5. Internal Rebellion: The strain on resources and the dissatisfaction with ruling elites in certain regions led to internal rebellions and the weakening of central authorities.

People have surprisingly strong opinions.

Princeton’s Eric Cline wrote a best-selling book called ​1177 B.C.: The Year Civilization Collapsed​ about ten years ago. In it, he paints a terrifying scene of marauding Sea Peoples laying waste to civilization.

But in reality — and he admits to this — it was probably a combination of all those factors and more.

If you want to learn more, Dan Carlin’s ​The End Is Always Near: Apocalyptic Moments from the Bronze Age Collapse to Nuclear Near Misses​ does a good job of exploring each of these factors.

Why does this matter today?

The collapse led to a number of challenges that may sound familiar to us today and teach us a lot about our own systems’ vulnerability.

Vulnerability of Complex Systems

The Bronze Age’s interconnected economies and political systems made them highly efficient but also exceedingly vulnerable to cascading failures. Today’s globalized world is similarly interconnected, and a disruption in one part can have far-reaching impacts, as seen in recent global financial crises and supply chain disruptions.

Lesson: Robust, resilient systems that can withstand shocks are needed, emphasizing redundancy, local self-sufficiency, and adaptability.

Environmental Changes and Sustainability

Climate change and natural disasters played a significant role in the Bronze Age collapse. Modern society faces a parallel in the form of global climate change, with rising temperatures, unpredictable weather patterns, and increased frequency of natural disasters.

Lesson: Sustainable living and proactive measures against climate change are essential. It underscores the importance of environmental stewardship, investment in renewable energy, and strategies to mitigate and adapt to climate impacts.

Sociopolitical Instability and Migration

The invasions and migrations of peoples, such as the “Sea Peoples,” were both causes and effects of the Bronze Age collapse. Today, political instability, conflict, and environmental degradation drive mass migrations, posing challenges to national and international governance.

Lesson: There’s a need for comprehensive policies that address the root causes of migrations, such as conflict resolution, economic development, and climate change mitigation, as well as humanitarian and inclusive responses to refugee crises.

Reliance on Key Resources

The Bronze Age civilizations heavily relied on trade for essential resources like tin and copper. Today’s societies are similarly dependent on critical resources, such as oil, rare earth metals, and water. Disruptions in the supply of these resources can lead to economic and political instability.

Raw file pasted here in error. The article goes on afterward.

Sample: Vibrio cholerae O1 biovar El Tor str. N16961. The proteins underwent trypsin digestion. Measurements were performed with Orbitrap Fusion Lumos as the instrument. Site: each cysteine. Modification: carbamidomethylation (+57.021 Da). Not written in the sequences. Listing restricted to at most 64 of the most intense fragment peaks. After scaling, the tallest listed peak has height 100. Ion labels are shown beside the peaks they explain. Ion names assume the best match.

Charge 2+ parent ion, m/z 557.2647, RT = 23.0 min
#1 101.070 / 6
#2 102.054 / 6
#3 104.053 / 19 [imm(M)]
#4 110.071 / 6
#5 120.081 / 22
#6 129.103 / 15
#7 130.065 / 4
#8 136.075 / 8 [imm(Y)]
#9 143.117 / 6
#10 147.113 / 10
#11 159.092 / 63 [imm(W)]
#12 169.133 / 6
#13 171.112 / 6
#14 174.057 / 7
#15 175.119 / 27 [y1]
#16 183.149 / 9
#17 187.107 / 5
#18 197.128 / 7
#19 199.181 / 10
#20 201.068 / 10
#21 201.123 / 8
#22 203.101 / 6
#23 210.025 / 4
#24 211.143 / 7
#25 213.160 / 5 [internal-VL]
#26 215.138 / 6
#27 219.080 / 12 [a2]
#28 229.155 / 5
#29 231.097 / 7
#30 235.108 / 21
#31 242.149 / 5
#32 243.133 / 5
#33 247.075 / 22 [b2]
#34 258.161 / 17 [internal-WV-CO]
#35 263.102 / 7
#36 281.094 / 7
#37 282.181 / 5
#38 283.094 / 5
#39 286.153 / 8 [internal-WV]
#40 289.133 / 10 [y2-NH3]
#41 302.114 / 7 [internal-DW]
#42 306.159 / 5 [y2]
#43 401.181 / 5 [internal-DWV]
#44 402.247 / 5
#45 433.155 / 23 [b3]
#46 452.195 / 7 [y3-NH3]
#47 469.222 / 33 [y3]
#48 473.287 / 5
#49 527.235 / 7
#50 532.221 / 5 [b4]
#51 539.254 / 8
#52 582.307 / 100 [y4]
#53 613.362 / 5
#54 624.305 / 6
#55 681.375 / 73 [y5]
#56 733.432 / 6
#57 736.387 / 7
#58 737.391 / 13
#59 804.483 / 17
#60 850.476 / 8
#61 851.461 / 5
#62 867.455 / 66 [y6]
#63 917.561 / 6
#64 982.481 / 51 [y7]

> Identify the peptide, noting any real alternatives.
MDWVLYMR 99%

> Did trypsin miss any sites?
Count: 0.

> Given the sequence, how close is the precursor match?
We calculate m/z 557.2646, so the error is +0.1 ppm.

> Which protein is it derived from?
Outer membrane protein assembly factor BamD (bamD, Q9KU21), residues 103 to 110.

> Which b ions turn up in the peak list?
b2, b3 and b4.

Lesson: Diversifying resource sources and investing in alternative materials and technologies are crucial for reducing vulnerability to supply shocks.

Collective Action and Cooperation

The end of the Bronze Age underscores the difficulty of managing complex, interdependent challenges in a fragmented world. Modern global issues like climate change, pandemics, and economic inequality require coordinated, international responses.

Lesson: Enhanced global cooperation and the strengthening of international institutions are essential for addressing widespread challenges effectively.

If you’re still reading this and aren’t bored completely to death:

While his first book was pretty grim, the sequel shows a way out of the darkness.

Why Egg Prices Are Spiking Again

Remember when egg prices spiked in January 2023, and everyone started buying backyard chicken coops?

I hope you kept your chickens.

Egg prices are on the move again. But why and for how long?

Keep reading with a 7-day free trial

Get the All-Access Pass to access our best content, forever



Picture of Wyatt Cavalier

Wyatt Cavalier

With a background in finance & intelligence analysis, Wyatt has an unhealthy obsession with finding the best blue chip investment opportunities. His previous newsletter, Fractional, resonated deeply with subscribers, bringing actionable insights and unconventional trading strategies. His rare book collection specializes in banned editions. He currently lives in Spain with his beautiful wife, three young boys, and dog Monty.

Related Posts

CRE vacancy rise to alarming new levels

US inflation remained steady from May to April, Commercial vacancy rates rose to 14% in Q2, Cisco is investing $1 billion in startups working on AI, and More.

Recently Published

Unique investment ideas worth exploring

Our newsletter is everything. Start here.

    Join thousands of subscribers.
    Absolutely spam-free.